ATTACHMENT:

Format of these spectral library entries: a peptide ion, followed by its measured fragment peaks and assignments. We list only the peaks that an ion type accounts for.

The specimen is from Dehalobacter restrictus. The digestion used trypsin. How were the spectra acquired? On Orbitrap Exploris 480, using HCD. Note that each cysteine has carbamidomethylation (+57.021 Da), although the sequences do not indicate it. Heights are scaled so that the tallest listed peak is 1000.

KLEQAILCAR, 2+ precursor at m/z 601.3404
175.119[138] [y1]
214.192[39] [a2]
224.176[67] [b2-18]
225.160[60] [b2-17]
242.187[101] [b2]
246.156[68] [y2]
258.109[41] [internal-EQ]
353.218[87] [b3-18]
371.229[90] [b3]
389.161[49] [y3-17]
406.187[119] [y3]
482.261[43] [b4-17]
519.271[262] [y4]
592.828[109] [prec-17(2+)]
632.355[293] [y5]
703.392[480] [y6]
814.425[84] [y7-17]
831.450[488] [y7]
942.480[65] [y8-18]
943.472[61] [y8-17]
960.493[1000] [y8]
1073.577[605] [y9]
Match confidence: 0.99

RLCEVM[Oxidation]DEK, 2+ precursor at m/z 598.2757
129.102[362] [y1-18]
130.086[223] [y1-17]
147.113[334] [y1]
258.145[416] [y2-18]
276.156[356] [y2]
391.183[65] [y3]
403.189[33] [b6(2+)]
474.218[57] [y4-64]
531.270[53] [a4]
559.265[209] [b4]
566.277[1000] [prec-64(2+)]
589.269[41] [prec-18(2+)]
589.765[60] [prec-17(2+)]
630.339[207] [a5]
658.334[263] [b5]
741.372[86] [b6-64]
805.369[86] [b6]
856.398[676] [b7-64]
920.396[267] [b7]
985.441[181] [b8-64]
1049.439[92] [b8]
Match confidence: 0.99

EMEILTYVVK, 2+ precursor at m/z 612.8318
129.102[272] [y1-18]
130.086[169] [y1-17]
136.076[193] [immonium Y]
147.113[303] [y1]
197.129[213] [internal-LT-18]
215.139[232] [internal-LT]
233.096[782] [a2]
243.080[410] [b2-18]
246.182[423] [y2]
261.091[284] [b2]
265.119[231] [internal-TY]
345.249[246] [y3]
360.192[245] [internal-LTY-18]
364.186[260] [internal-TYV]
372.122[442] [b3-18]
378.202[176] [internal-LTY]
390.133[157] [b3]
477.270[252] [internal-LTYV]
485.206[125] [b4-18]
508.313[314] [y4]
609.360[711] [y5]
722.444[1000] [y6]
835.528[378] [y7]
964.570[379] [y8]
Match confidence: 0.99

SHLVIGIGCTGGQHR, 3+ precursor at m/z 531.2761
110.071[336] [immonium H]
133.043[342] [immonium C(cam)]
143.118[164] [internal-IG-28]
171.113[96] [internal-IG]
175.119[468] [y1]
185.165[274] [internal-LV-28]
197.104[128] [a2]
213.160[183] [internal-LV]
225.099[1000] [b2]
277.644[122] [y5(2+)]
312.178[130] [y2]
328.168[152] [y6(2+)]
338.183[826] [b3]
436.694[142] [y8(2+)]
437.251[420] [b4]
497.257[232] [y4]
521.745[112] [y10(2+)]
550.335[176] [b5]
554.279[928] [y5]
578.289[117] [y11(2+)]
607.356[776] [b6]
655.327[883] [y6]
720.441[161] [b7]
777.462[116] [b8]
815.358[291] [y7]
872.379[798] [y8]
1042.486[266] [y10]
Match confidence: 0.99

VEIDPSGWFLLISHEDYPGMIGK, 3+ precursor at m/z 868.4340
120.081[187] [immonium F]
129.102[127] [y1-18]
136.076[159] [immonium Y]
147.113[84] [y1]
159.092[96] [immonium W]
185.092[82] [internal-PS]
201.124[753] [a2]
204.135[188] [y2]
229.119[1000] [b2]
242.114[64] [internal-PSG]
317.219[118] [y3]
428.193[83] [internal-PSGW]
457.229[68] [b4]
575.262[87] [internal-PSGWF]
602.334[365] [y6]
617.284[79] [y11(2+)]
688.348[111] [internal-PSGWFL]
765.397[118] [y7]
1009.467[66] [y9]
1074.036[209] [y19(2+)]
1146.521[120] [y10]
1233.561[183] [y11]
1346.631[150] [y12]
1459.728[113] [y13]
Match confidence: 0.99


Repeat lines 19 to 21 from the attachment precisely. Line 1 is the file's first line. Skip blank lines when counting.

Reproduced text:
703.392[480] [y6]
814.425[84] [y7-17]
831.450[488] [y7]